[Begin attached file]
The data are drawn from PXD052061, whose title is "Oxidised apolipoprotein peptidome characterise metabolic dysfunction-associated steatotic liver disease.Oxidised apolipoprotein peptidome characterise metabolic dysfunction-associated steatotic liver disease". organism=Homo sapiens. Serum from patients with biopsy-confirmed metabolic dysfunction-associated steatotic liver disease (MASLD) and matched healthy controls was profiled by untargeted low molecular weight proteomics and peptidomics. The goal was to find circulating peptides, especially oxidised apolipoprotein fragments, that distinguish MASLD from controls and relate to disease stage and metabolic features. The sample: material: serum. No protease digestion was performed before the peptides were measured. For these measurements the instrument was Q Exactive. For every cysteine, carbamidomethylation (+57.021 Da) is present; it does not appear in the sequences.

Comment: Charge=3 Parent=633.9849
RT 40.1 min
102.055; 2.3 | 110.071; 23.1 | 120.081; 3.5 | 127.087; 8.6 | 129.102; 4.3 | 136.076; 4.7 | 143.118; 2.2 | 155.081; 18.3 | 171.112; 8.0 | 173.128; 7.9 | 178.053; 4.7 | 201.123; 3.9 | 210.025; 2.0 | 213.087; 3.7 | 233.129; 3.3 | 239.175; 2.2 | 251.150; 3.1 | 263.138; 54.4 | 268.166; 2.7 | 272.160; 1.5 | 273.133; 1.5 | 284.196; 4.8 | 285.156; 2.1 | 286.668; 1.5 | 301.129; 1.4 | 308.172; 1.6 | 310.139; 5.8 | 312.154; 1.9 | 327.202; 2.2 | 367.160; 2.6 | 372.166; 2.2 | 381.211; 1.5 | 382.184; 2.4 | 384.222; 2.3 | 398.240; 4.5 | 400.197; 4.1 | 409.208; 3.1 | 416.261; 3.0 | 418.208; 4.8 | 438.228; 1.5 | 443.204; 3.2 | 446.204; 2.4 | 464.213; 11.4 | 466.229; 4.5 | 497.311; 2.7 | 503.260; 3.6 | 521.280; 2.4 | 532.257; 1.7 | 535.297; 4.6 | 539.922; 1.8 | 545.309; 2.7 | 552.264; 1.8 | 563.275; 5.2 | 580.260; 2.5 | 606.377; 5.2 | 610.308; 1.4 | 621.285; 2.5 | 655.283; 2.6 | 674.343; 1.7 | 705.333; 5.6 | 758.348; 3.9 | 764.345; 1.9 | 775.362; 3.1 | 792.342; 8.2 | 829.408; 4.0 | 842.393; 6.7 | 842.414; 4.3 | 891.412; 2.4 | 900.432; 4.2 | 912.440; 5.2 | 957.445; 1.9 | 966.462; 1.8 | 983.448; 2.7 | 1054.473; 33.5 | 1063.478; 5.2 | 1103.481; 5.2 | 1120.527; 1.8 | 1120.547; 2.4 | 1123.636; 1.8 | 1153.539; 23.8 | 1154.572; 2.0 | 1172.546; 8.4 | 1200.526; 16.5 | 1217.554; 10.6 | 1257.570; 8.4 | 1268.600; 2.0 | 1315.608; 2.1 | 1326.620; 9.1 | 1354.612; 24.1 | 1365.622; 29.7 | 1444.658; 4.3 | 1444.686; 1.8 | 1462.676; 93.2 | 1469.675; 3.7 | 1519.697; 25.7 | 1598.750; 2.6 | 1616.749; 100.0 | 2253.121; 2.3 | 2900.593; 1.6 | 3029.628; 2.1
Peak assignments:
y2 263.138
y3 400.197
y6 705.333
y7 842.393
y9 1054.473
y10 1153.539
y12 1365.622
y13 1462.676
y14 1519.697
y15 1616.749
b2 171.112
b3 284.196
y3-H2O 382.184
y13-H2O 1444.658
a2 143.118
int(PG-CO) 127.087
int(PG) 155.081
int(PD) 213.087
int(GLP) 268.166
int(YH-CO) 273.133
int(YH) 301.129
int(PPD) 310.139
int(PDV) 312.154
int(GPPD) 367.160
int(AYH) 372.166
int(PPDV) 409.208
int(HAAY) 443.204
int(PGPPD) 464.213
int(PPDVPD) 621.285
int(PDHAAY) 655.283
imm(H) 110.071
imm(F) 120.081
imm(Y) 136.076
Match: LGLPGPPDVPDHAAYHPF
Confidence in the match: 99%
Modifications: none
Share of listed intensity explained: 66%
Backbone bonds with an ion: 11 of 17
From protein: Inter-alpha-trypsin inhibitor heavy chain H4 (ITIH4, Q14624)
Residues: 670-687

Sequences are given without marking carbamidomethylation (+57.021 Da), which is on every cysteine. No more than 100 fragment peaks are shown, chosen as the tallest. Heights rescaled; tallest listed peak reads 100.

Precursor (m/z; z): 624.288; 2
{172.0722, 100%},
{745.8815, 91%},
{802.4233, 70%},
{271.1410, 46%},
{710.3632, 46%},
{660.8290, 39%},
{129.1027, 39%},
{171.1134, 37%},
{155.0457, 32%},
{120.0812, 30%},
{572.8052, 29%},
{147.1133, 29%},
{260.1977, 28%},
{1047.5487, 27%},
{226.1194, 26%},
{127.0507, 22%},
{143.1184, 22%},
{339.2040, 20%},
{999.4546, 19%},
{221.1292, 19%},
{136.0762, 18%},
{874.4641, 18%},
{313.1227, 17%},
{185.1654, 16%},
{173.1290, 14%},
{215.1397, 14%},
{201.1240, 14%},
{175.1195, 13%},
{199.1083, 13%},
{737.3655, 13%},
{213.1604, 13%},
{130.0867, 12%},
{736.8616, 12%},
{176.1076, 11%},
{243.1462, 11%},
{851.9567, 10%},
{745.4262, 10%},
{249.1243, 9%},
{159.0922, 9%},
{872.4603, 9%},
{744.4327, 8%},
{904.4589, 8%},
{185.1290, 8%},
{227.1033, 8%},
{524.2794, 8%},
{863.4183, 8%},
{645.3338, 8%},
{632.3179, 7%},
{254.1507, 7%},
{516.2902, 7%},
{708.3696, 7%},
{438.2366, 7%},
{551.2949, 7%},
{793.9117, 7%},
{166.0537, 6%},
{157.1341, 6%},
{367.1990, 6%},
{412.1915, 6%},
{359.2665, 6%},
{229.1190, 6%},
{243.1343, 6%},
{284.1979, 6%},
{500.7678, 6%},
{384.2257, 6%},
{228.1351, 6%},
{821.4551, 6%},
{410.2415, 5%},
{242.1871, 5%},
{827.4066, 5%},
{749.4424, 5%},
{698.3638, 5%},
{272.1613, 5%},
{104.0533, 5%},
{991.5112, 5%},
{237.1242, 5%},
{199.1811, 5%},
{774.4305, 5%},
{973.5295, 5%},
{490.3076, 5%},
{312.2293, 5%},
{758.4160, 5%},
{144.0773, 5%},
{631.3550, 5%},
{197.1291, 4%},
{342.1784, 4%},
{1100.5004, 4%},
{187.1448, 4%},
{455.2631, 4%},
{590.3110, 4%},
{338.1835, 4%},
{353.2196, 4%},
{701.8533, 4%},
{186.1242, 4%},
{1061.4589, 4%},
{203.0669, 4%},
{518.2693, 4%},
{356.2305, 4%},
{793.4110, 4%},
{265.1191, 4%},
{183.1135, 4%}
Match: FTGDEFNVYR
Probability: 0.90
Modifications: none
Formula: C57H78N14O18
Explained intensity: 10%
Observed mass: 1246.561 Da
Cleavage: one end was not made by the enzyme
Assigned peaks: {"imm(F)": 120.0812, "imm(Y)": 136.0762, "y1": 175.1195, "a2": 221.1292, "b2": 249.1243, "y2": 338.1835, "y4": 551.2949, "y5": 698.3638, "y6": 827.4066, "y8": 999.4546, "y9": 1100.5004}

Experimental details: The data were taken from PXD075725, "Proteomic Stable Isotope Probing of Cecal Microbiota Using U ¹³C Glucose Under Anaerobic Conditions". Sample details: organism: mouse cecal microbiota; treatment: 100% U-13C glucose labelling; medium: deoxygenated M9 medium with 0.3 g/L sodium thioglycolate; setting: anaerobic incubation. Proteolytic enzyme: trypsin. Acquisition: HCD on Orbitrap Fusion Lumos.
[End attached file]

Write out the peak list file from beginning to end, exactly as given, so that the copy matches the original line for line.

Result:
The data are drawn from PXD052061, whose title is "Oxidised apolipoprotein peptidome characterise metabolic dysfunction-associated steatotic liver disease.Oxidised apolipoprotein peptidome characterise metabolic dysfunction-associated steatotic liver disease". organism=Homo sapiens. Serum from patients with biopsy-confirmed metabolic dysfunction-associated steatotic liver disease (MASLD) and matched healthy controls was profiled by untargeted low molecular weight proteomics and peptidomics. The goal was to find circulating peptides, especially oxidised apolipoprotein fragments, that distinguish MASLD from controls and relate to disease stage and metabolic features. The sample: material: serum. No protease digestion was performed before the peptides were measured. For these measurements the instrument was Q Exactive. For every cysteine, carbamidomethylation (+57.021 Da) is present; it does not appear in the sequences.

Comment: Charge=3 Parent=633.9849
RT 40.1 min
102.055; 2.3 | 110.071; 23.1 | 120.081; 3.5 | 127.087; 8.6 | 129.102; 4.3 | 136.076; 4.7 | 143.118; 2.2 | 155.081; 18.3 | 171.112; 8.0 | 173.128; 7.9 | 178.053; 4.7 | 201.123; 3.9 | 210.025; 2.0 | 213.087; 3.7 | 233.129; 3.3 | 239.175; 2.2 | 251.150; 3.1 | 263.138; 54.4 | 268.166; 2.7 | 272.160; 1.5 | 273.133; 1.5 | 284.196; 4.8 | 285.156; 2.1 | 286.668; 1.5 | 301.129; 1.4 | 308.172; 1.6 | 310.139; 5.8 | 312.154; 1.9 | 327.202; 2.2 | 367.160; 2.6 | 372.166; 2.2 | 381.211; 1.5 | 382.184; 2.4 | 384.222; 2.3 | 398.240; 4.5 | 400.197; 4.1 | 409.208; 3.1 | 416.261; 3.0 | 418.208; 4.8 | 438.228; 1.5 | 443.204; 3.2 | 446.204; 2.4 | 464.213; 11.4 | 466.229; 4.5 | 497.311; 2.7 | 503.260; 3.6 | 521.280; 2.4 | 532.257; 1.7 | 535.297; 4.6 | 539.922; 1.8 | 545.309; 2.7 | 552.264; 1.8 | 563.275; 5.2 | 580.260; 2.5 | 606.377; 5.2 | 610.308; 1.4 | 621.285; 2.5 | 655.283; 2.6 | 674.343; 1.7 | 705.333; 5.6 | 758.348; 3.9 | 764.345; 1.9 | 775.362; 3.1 | 792.342; 8.2 | 829.408; 4.0 | 842.393; 6.7 | 842.414; 4.3 | 891.412; 2.4 | 900.432; 4.2 | 912.440; 5.2 | 957.445; 1.9 | 966.462; 1.8 | 983.448; 2.7 | 1054.473; 33.5 | 1063.478; 5.2 | 1103.481; 5.2 | 1120.527; 1.8 | 1120.547; 2.4 | 1123.636; 1.8 | 1153.539; 23.8 | 1154.572; 2.0 | 1172.546; 8.4 | 1200.526; 16.5 | 1217.554; 10.6 | 1257.570; 8.4 | 1268.600; 2.0 | 1315.608; 2.1 | 1326.620; 9.1 | 1354.612; 24.1 | 1365.622; 29.7 | 1444.658; 4.3 | 1444.686; 1.8 | 1462.676; 93.2 | 1469.675; 3.7 | 1519.697; 25.7 | 1598.750; 2.6 | 1616.749; 100.0 | 2253.121; 2.3 | 2900.593; 1.6 | 3029.628; 2.1
Peak assignments:
y2 263.138
y3 400.197
y6 705.333
y7 842.393
y9 1054.473
y10 1153.539
y12 1365.622
y13 1462.676
y14 1519.697
y15 1616.749
b2 171.112
b3 284.196
y3-H2O 382.184
y13-H2O 1444.658
a2 143.118
int(PG-CO) 127.087
int(PG) 155.081
int(PD) 213.087
int(GLP) 268.166
int(YH-CO) 273.133
int(YH) 301.129
int(PPD) 310.139
int(PDV) 312.154
int(GPPD) 367.160
int(AYH) 372.166
int(PPDV) 409.208
int(HAAY) 443.204
int(PGPPD) 464.213
int(PPDVPD) 621.285
int(PDHAAY) 655.283
imm(H) 110.071
imm(F) 120.081
imm(Y) 136.076
Match: LGLPGPPDVPDHAAYHPF
Confidence in the match: 99%
Modifications: none
Share of listed intensity explained: 66%
Backbone bonds with an ion: 11 of 17
From protein: Inter-alpha-trypsin inhibitor heavy chain H4 (ITIH4, Q14624)
Residues: 670-687

Sequences are given without marking carbamidomethylation (+57.021 Da), which is on every cysteine. No more than 100 fragment peaks are shown, chosen as the tallest. Heights rescaled; tallest listed peak reads 100.

Precursor (m/z; z): 624.288; 2
{172.0722, 100%},
{745.8815, 91%},
{802.4233, 70%},
{271.1410, 46%},
{710.3632, 46%},
{660.8290, 39%},
{129.1027, 39%},
{171.1134, 37%},
{155.0457, 32%},
{120.0812, 30%},
{572.8052, 29%},
{147.1133, 29%},
{260.1977, 28%},
{1047.5487, 27%},
{226.1194, 26%},
{127.0507, 22%},
{143.1184, 22%},
{339.2040, 20%},
{999.4546, 19%},
{221.1292, 19%},
{136.0762, 18%},
{874.4641, 18%},
{313.1227, 17%},
{185.1654, 16%},
{173.1290, 14%},
{215.1397, 14%},
{201.1240, 14%},
{175.1195, 13%},
{199.1083, 13%},
{737.3655, 13%},
{213.1604, 13%},
{130.0867, 12%},
{736.8616, 12%},
{176.1076, 11%},
{243.1462, 11%},
{851.9567, 10%},
{745.4262, 10%},
{249.1243, 9%},
{159.0922, 9%},
{872.4603, 9%},
{744.4327, 8%},
{904.4589, 8%},
{185.1290, 8%},
{227.1033, 8%},
{524.2794, 8%},
{863.4183, 8%},
{645.3338, 8%},
{632.3179, 7%},
{254.1507, 7%},
{516.2902, 7%},
{708.3696, 7%},
{438.2366, 7%},
{551.2949, 7%},
{793.9117, 7%},
{166.0537, 6%},
{157.1341, 6%},
{367.1990, 6%},
{412.1915, 6%},
{359.2665, 6%},
{229.1190, 6%},
{243.1343, 6%},
{284.1979, 6%},
{500.7678, 6%},
{384.2257, 6%},
{228.1351, 6%},
{821.4551, 6%},
{410.2415, 5%},
{242.1871, 5%},
{827.4066, 5%},
{749.4424, 5%},
{698.3638, 5%},
{272.1613, 5%},
{104.0533, 5%},
{991.5112, 5%},
{237.1242, 5%},
{199.1811, 5%},
{774.4305, 5%},
{973.5295, 5%},
{490.3076, 5%},
{312.2293, 5%},
{758.4160, 5%},
{144.0773, 5%},
{631.3550, 5%},
{197.1291, 4%},
{342.1784, 4%},
{1100.5004, 4%},
{187.1448, 4%},
{455.2631, 4%},
{590.3110, 4%},
{338.1835, 4%},
{353.2196, 4%},
{701.8533, 4%},
{186.1242, 4%},
{1061.4589, 4%},
{203.0669, 4%},
{518.2693, 4%},
{356.2305, 4%},
{793.4110, 4%},
{265.1191, 4%},
{183.1135, 4%}
Match: FTGDEFNVYR
Probability: 0.90
Modifications: none
Formula: C57H78N14O18
Explained intensity: 10%
Observed mass: 1246.561 Da
Cleavage: one end was not made by the enzyme
Assigned peaks: {"imm(F)": 120.0812, "imm(Y)": 136.0762, "y1": 175.1195, "a2": 221.1292, "b2": 249.1243, "y2": 338.1835, "y4": 551.2949, "y5": 698.3638, "y6": 827.4066, "y8": 999.4546, "y9": 1100.5004}

Experimental details: The data were taken from PXD075725, "Proteomic Stable Isotope Probing of Cecal Microbiota Using U ¹³C Glucose Under Anaerobic Conditions". Sample details: organism: mouse cecal microbiota; treatment: 100% U-13C glucose labelling; medium: deoxygenated M9 medium with 0.3 g/L sodium thioglycolate; setting: anaerobic incubation. Proteolytic enzyme: trypsin. Acquisition: HCD on Orbitrap Fusion Lumos.